Two-thirds of people who were overweight at baseline lost weight, and only one person out of 37 gained weight. That is striking. A number of people didn't weigh themselves, which is why the numbers only add up to 37.

Question #3: Before January 2011, did you have a problem with intestinal transit (frequent constipation or diarrhea)? If so, did your symptoms change during the month of January?

Responses are heavily weighted toward improvement, although there were a few instances where transit worsened. Transit problems are one of the most common manifestations of gluten sensitivity.

Question #4: Before January 2011, did you have frequent digestive discomfort (pain, bloating, etc.)? If so, did your symptoms change during the month of January?

Digestive discomfort was common, and the gluten-free diet improved it in nearly everyone who had it at baseline. I find this really impressive.

Question #5: Before January 2011, did you have acid reflux? If so, did your symptoms change during the month of January?

Acid reflux responded well to a gluten-free diet.

Question #6: Before January 2011, did you have a problem with tiredness/lethargy? If so, did your symptoms change during the month of January?
Lethargy was common and generally improved in people who avoided gluten. This doesn't surprise me at all. The recent controlled gluten study in irritable bowel syndrome patients found that lethargy was the most reliable consequence of eating gluten that they measured (1, 2). That has also been my personal experience.

Question #7: Before January 2011, did you have a problem with anxiety? If so, did your symptoms change during the month of January?

Anxiety tended to improve in most participants who started with it.

Question #8: Before January 2011, did you have a problem with an autoimmune or inflammatory condition? If so, did your symptoms change during the month of January?

Autoimmune and inflammatory conditions tended to improve in the gluten-free group, although one person experienced a worsening of symptoms.

Question #9: If you ate gluten again or did a gluten challenge after gluten free January, what was the effect?

Just under half of participants experienced moderate or significant negative symptoms when they re-introduced gluten at the end of the month. Two people felt better after re-introducing gluten.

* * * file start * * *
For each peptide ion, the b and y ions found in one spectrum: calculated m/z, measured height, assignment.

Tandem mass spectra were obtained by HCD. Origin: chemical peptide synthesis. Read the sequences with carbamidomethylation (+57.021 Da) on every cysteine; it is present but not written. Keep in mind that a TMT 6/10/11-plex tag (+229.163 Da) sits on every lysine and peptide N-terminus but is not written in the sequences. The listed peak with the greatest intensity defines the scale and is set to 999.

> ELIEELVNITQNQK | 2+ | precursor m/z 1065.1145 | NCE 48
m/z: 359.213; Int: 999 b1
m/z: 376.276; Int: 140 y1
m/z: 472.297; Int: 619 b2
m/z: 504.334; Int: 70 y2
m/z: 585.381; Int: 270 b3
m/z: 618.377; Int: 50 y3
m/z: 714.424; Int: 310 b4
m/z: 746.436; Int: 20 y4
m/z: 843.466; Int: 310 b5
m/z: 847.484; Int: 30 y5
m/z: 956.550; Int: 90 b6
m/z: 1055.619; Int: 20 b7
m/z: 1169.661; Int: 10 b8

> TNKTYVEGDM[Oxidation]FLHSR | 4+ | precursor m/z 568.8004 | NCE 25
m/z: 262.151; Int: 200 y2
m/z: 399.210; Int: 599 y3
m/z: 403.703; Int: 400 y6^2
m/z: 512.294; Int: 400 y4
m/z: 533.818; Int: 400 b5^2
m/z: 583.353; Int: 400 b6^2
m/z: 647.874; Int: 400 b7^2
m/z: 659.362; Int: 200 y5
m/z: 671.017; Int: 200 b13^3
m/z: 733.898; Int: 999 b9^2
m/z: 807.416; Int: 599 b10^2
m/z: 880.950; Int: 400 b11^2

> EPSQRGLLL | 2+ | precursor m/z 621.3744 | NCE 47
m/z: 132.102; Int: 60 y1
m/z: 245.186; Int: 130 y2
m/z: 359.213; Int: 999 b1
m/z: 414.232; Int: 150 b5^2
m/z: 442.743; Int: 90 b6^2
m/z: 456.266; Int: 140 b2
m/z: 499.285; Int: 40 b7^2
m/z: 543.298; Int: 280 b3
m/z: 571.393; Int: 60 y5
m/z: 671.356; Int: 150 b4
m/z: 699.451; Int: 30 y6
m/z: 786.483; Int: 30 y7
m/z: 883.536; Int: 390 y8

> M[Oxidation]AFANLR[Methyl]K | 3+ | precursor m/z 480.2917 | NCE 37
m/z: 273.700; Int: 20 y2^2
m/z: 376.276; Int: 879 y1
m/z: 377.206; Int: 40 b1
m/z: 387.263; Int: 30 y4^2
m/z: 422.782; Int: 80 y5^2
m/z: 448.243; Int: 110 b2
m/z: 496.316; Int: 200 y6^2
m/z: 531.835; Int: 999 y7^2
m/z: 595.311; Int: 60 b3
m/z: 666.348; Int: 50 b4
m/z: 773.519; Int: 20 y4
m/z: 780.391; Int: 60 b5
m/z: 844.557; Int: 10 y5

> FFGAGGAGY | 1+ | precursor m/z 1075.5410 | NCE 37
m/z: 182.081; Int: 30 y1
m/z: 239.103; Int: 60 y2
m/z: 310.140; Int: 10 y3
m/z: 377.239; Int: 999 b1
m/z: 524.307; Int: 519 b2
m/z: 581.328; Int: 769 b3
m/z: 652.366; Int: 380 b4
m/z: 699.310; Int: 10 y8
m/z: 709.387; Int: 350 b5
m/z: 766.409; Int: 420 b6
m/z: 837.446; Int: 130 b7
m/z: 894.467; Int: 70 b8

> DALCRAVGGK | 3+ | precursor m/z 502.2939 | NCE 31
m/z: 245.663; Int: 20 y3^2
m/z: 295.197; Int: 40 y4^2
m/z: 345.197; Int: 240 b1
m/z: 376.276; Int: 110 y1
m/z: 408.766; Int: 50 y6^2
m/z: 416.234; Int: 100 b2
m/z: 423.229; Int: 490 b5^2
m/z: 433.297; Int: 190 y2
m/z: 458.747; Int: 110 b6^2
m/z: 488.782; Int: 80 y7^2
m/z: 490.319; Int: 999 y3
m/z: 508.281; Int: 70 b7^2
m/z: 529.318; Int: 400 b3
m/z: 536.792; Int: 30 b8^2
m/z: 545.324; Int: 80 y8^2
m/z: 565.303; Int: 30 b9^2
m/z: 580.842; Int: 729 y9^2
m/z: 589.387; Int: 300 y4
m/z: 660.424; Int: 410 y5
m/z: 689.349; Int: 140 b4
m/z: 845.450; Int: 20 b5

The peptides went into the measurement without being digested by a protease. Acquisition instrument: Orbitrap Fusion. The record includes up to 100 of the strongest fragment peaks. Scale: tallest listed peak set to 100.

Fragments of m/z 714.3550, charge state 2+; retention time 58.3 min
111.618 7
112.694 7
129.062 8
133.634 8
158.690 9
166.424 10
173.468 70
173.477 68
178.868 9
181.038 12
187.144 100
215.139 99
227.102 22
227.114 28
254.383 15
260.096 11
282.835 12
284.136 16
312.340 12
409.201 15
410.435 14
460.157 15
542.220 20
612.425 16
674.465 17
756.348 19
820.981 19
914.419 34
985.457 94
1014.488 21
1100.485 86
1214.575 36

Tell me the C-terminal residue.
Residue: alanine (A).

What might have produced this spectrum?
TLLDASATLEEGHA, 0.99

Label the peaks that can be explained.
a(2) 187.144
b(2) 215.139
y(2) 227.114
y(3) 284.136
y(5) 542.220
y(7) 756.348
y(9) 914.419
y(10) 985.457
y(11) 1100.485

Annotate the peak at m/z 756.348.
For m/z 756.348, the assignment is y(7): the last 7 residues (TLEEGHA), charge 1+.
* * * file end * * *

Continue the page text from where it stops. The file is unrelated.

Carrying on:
I find these results striking. Participants overwhelmingly improved in every health category we measured. Although the data may have been somewhat biased due to the 53% response rate, it's indisputable that a large number of participants, probably the majority, benefited from avoiding gluten for a month. At some point, we're going to compile some of the comments people left in the survey, which were overwhelmingly positive. Here's a typical comment in response to the question " In your own words, how would you describe your January 2011 experience" (used with permission):
Amazing! I would recommend the experiment to anyone. I felt completely more alert, and less bloated. When I ate some gluten at the close of the experiment, I felt gross, bloated, and lethargic.
I think it's worth mentioning that some participants also eliminated other starches, particularly refined starches. Judging by the comments, the diet was probably lower in carbohydrate for a number of participants. We may try to assess that next year.

Thursday, March 10, 2011

Gluten-Free January Survey Data, Part I: Demographics and Limitations

Thanks to Matt Lentzner for organizing Gluten-Free January, and everyone who participated and completed the survey, we have a nice data set illustrating what happens when a group of people stop eating gluten for a month. Janine Jagger, Matt and I have been busy analyzing the data, and I'm ready to begin sharing our findings.

GFJ had over 500 participants, 527 of which received the survey and 279 of which completed the survey at the end of the month. Of those who received the survey, 53 percent completed it. I think these are respectable numbers for a survey of this nature, and it reflects the conscientious nature of the people who participated in GFJ.


Although respondents were primarily from the United States, I'm happy to say that the data represent 18 different nationalities:

Respondents represented a diversity of ages, the largest group being 30-39 years old, with similar numbers in the 20-29 and 40-49 year groups.
Respondents were just under 2/3 women.

Respondents represented a variety of weights, but the sample was biased toward lean people, in comparison with the general population. There were not many obese participants.
Overall, I was pleased to see that the demographics were quite diverse, particularly in the age and gender categories.